He sat up straighter and gave a hurried sweep of his wand, sending the books off his table to their proper places on the shelves. Whoever was approaching, it would be no good if they caught him reading anything but—say, Arithmancy.

A textbook, quickly fished out of the bag, completed the picture.

"Harry!" Terry said, appearing from behind a bookshelf. "There you are!"

"So I am," Harry agreed. "You were looking for me?"

"You're asking me? We're supposed to be meeting in the Hidden Room, remember?"

"Oh." Harry glanced at his watch. "Damn it. Sorry. Time flies, you know, when you're having fun."

Terry sized up Harry's ruffled hair and the Arithmancy textbook before him.

"Yeah, I can see you're having fun by the bucketload," he said. "Why did you even take Arithmancy to NEWTs if you have so much trouble with it?"

"I ask myself the same question every day," Harry said, as they walked out of the library together.


The meeting in the Hidden Room quickly devolved into a homework club. Turned out, everyone was pretty swamped with assignments.

"Okay, so I was suicidal with Arithmancy," Harry said, putting his head on the desk. "But why did I also have to take Transfiguration?"

"Because it's going to help you later in life," Anthony said, rolling up his own essay.

"Because you thought you could deal with the workload?" Terry suggested.

Harry raised his head and pointed a finger at Terry.

"That last one," he muttered, "that last one is probably it. Damn it."

"Look, at least you're already done with your essay for Snape," Neville said glumly. "And I still haven't managed a nonverbal Stunner."

"You will soon," Harry said encouragingly.

"Yes, well. Snape took ten points off Gryffindor anyway." Neville shut his book with a disgusted expression on his face.

"Tough luck," Terry sympathized. "He took points from Hannah Abbott, too, and Susan—er, I mean—" He glanced awkwardly at Harry.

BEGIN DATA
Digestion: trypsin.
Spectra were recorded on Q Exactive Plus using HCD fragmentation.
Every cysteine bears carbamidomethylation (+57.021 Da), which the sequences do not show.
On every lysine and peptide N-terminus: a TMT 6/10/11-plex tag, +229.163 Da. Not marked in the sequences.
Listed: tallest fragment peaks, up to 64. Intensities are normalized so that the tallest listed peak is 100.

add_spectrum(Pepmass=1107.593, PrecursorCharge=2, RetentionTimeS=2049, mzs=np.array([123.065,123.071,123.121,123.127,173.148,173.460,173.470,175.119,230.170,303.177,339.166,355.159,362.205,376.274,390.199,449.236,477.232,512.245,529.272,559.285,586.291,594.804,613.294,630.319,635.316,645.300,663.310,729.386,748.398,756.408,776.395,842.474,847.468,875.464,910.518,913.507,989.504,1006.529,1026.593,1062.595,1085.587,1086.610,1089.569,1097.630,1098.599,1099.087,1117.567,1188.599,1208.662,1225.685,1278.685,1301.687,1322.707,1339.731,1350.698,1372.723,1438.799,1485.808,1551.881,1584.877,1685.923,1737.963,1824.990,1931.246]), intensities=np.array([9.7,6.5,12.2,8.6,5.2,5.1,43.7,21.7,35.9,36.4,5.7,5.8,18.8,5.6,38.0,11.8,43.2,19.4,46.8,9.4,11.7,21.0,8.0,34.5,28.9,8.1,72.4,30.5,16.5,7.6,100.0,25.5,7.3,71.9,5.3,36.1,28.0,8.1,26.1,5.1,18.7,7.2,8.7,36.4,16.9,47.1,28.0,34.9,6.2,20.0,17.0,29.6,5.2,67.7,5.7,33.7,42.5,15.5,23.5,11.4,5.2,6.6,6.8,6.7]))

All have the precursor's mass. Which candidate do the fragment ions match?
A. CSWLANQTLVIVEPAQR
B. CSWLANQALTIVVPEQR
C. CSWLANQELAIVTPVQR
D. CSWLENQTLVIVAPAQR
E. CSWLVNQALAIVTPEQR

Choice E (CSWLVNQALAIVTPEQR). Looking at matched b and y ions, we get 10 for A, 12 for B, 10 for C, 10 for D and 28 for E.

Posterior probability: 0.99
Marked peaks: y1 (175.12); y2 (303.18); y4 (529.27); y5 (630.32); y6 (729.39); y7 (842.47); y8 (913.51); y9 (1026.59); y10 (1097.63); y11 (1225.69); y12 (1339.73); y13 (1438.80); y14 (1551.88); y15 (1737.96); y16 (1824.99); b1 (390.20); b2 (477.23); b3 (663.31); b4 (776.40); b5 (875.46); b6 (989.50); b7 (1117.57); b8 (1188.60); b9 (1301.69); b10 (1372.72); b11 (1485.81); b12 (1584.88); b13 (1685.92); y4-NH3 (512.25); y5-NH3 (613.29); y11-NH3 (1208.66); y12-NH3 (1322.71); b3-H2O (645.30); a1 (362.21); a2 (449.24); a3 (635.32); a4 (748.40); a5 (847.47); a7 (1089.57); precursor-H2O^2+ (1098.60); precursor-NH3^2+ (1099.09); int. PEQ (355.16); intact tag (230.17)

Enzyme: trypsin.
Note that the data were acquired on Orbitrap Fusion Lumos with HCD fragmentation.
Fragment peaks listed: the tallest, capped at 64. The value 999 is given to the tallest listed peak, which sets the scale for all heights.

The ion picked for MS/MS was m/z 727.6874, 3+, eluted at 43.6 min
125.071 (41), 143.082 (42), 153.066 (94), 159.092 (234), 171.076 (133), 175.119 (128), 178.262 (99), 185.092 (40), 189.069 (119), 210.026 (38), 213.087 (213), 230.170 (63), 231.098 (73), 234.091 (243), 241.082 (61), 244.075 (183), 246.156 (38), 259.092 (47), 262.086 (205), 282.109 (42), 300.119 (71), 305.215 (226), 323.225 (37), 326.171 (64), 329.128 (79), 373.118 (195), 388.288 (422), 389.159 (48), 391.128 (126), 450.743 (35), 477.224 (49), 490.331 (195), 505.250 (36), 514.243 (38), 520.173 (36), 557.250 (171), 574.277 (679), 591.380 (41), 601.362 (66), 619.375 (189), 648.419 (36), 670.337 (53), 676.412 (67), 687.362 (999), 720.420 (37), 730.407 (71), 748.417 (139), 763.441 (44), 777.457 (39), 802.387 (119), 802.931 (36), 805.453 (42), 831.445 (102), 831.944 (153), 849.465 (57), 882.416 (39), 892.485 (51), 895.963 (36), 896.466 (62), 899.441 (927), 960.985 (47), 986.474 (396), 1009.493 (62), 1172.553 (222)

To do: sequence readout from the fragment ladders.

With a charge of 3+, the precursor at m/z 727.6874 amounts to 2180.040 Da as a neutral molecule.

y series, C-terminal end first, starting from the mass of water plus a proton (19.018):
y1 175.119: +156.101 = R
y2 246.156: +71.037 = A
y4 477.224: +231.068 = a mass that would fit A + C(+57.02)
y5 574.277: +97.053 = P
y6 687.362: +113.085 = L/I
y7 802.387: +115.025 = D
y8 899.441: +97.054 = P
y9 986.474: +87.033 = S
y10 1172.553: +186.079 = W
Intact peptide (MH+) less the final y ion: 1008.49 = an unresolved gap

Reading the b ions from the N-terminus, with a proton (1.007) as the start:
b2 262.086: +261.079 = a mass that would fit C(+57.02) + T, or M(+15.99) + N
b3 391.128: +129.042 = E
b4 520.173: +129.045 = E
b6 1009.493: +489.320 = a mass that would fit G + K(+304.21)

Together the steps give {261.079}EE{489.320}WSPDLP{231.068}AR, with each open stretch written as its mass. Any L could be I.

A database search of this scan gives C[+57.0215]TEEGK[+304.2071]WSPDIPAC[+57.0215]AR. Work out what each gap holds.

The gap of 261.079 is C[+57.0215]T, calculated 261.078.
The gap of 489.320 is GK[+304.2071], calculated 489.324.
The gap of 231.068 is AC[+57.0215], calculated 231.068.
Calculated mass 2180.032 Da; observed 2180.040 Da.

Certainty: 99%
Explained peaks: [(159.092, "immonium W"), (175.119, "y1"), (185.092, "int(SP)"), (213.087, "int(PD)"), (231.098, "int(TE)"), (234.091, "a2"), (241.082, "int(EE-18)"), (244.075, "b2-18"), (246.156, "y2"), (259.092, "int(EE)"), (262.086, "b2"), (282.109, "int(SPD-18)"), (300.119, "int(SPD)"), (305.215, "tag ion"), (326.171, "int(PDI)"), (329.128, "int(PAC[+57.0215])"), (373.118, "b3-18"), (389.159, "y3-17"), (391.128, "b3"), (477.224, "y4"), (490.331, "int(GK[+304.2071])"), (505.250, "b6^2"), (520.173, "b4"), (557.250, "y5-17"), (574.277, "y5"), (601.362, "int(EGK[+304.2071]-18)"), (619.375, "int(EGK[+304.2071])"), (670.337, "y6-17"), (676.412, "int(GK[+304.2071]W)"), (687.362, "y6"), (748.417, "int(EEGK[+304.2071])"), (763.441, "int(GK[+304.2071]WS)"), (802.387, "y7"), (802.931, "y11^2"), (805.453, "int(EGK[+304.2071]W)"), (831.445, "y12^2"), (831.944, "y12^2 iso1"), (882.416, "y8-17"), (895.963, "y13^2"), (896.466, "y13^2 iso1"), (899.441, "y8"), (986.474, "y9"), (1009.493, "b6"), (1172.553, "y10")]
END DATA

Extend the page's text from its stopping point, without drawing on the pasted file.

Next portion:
Harry rolled his eyes.

"It's okay, you can say her name," he said. "I'm not about to break, or anything."

"Well, I didn't think you were, but—" Terry stopped and turned to the other side of the room with a frown. "Oy! What's with the commotion over there?"

It was true that the noise coming from Hermione, Padma and Luna had been escalating for the past few minutes.

"Nothing!" Padma said loudly, without taking her eyes off Luna. "It's just that Miss Lovegood here has gone off on one of her theories about the Hidden Room—"

"Oh Merlin," Terry said. "That horse is so, so dead, and they're still having at it."

The girls had had occasional discussions about the mechanics of the Hidden Room for over a year now. Each debate started off with a new fact or observation brought forth by someone, and inevitably degenerated into ad hominem arguments.

Harry didn't quite see the fun, but then he'd had enough of magical theory.

"If I left a book in one version of the Room, you could not have seen it in another, because I didn't leave it there!" Padma exclaimed.

"Your book wasn't very difficult to miss, what with that bright crimson colour," Luna replied mildly. "Personally, I have never been interested in the Dark Love Blossoms series."

"That is not the point," Padma protested, a light blush on her cheeks. "The point is—you simply cannot have seen it!"

"There were very many other things there, besides your book," Luna noted. "It was a place where people have hidden things for a very long time."

Harry was going to turn to Anthony and ask him about Transfiguration, but the Ravenclaw was looking unexpectedly intrigued by the discussion.

"Luna, could you repeat that? You saw Padma's book in the Hidden Room, but not where Padma had left it?"

"I forgot my book after the duelling club last time," Padma said, hijacking Luna's response. "And she claims she later saw it in some storage version of the Room."

"I've been in that hiding place many times before," Luna said. "It's always the same, you know."

"Do you think that's what the Room looks like when there's no-one around?" Terry asked excitedly.

Harry and Neville exchanged looks.

Ravenclaws. Now there'd be no redirecting their attention, or Hermione's, for that matter.

"Could it be some storage for house-elves?" Anthony suggested. "If you say there are many things in that room—could it be a kind of local lost-and-found?"

Padma stared at him.

"Lost, but never found?" she said. "Honestly, Tony, how can that possibly work? Not that many students know about the Room. Certainly not the whole castle, so if the elves find anything, they probably take it to Filch. Never even mind how they could possibly find anything in the Hidden Room, when it's individual for anyone who imagines it. You can only enter and find it the same if you know what the person imagined, and how could they?"

"The house-elves have a lot of magic we don't know about—" Terry began.